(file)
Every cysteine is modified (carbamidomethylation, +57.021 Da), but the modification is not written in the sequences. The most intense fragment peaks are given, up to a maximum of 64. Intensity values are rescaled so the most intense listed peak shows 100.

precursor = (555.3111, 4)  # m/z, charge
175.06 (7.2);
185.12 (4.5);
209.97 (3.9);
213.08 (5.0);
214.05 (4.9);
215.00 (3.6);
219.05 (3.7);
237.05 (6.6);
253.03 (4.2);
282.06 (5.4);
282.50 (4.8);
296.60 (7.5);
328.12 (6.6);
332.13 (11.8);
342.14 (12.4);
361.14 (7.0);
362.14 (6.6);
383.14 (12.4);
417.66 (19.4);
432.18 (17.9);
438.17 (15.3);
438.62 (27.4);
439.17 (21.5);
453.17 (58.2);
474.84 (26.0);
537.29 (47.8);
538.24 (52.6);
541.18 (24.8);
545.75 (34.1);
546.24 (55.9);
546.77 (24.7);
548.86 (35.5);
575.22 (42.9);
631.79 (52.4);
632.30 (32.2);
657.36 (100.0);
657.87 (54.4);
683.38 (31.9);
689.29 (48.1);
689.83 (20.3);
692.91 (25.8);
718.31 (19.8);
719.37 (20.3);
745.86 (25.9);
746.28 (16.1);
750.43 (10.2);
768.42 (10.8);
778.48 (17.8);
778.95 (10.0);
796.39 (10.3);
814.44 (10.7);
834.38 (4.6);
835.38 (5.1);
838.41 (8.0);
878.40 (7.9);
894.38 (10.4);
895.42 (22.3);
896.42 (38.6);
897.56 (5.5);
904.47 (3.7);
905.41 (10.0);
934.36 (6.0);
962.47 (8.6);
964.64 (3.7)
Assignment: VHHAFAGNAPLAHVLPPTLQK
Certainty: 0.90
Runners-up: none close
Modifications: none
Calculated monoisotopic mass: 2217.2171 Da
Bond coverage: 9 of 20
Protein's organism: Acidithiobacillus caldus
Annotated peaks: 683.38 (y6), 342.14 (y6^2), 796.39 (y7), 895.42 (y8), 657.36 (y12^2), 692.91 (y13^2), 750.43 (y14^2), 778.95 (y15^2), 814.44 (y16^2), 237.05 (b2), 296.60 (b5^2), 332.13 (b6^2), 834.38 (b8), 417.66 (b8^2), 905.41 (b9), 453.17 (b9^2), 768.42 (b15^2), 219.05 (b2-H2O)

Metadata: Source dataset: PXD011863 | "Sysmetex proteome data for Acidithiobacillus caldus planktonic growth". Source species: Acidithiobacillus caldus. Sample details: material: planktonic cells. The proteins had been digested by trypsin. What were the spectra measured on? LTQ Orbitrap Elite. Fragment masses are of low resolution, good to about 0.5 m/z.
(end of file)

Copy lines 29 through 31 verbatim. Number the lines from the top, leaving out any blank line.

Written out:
538.24 (52.6);
541.18 (24.8);
545.75 (34.1);